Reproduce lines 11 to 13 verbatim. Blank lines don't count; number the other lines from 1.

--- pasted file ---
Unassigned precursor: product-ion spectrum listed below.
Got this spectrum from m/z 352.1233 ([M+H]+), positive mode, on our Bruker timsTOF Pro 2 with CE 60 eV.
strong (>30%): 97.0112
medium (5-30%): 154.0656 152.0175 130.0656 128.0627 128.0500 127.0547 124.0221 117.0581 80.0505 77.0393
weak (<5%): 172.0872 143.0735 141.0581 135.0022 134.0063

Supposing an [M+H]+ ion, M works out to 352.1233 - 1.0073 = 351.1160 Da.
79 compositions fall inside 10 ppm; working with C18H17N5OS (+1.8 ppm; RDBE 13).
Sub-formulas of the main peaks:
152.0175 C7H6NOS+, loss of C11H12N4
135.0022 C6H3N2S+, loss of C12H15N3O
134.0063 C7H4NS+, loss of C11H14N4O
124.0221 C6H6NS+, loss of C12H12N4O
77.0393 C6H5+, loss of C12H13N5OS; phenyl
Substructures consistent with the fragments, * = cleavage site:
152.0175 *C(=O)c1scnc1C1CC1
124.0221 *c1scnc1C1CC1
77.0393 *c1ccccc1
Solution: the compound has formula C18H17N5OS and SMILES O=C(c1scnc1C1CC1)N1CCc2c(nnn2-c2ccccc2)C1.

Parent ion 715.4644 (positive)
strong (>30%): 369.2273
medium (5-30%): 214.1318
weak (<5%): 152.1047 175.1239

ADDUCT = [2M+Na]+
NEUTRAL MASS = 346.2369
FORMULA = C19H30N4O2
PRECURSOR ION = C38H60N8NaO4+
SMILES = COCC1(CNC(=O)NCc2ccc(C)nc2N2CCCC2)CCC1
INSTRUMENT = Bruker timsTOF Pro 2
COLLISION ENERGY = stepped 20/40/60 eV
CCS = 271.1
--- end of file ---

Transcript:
134.0063 C7H4NS+, loss of C11H14N4O
124.0221 C6H6NS+, loss of C12H12N4O
77.0393 C6H5+, loss of C12H13N5OS; phenyl